Endangered Species International (ESI) has been conducting active conservation activities in various critical hot spots around the world, especially in the tropics. At each site, we work hard to restore and protect rainforest, to safeguard endangered species, and empower indigenous people.
Powered by Google's massive computing cloud, the interactive forest map allowed ESI to measure deforestationand forest recovery across all ourproject sites. Measurements in forest change aredetailed by our field staff who recorded data using GPS while conducting field activities. Our field data complement maps in providing information on tree species. World map shows that between 2000 and 2012, forest loss remains highest in the tropics, which is the only region in the world where deforestation is sadly increasing. Surging deforestation occurred in Indonesia, Malaysia, Paraguay, Bolivia, Zambia, and Angola.
ESI focuses conservation work on the tropic regions of the world to save and restore rainforest and its vanishing biodiversity. Below we present two examples on how two ESI sites have evolved from 2000 to 2012.
Our first site example is located in Congo (the Congo Basin forest is the world's second largest rainforest)where we protect wild western gorillas, forest elephants, and a myriad of other endangered animals including rainforest. Map A shows that at the Kakamoeka District,deforestation was rampant within our project site and beyondbetween 2000 and 2012. However, areas where our surveys found wild gorillas were not deforested. Data highlight the urgency to continue to protect rainforest, if not, at the current trend, gorillas won’t have habitat to live in.
Map A. Forest loss in the district Kakamoeka, Congo between 2000 and 2012
Our second site example is located in southern Philippines where ESI protects the endangered Philippine tarsier, freshwater turtles, and other rare wildlife including rainforest.Overall, data show that deforestation continued in the Philippinesbetween 2000 and 2012. However, our project site at the Mt. Matutum showed low deforestation rate and some gain in forest cover due in part to our reforestation activities. However, data confirm that the sharp decline of rainforest which occurred in the previous century has not been recovered and rainforest cover remainsseverely low. Therefore, ESI reforestation activities are essential to protect and restore rainforest. Further, our field data shows thathuge areas of tree cover are simply composed of introduced species such as coconut trees. Those plantations are very detrimental to biodiversity, soil, andregional climate.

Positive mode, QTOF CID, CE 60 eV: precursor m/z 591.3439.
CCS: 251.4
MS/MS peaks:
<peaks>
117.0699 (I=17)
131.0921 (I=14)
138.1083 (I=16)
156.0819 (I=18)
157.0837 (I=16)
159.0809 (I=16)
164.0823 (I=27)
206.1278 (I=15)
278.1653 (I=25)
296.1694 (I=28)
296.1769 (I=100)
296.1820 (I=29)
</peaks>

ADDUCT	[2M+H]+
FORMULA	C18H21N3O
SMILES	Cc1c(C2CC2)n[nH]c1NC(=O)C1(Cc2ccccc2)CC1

Map B. Forest loss at the Mt. Matutum, Philippines between 2000 and 2012
The data was released in a map developed by a team of researchers from the University of Maryland, Google Inc, NASA, USGS, South Dakota State University, the Woods Hole Research Center, and the Gordon and Betty Moore Foundation. Results from time-series analysis of 654,178 Landsat images in characterizing forest extent and change, 2000–2012. Trees are defined as all vegetation taller than 5m in height and are expressed as a percentage per output grid cell as ‘2000 Percent Tree Cover’. ‘Forest Loss’ is defined as a stand-replacement disturbance, or a change from a forest to non-forest state. ‘Forest Gain’ is defined as the inverse of loss, or a non-forest to forest change entirely within the study period. ‘Forest Loss Year’ is a disaggregation of total ‘Forest Loss’ to annual time scale.
Top ten countries with largest forest loss between 2000 and 2012 (1,000 sq km)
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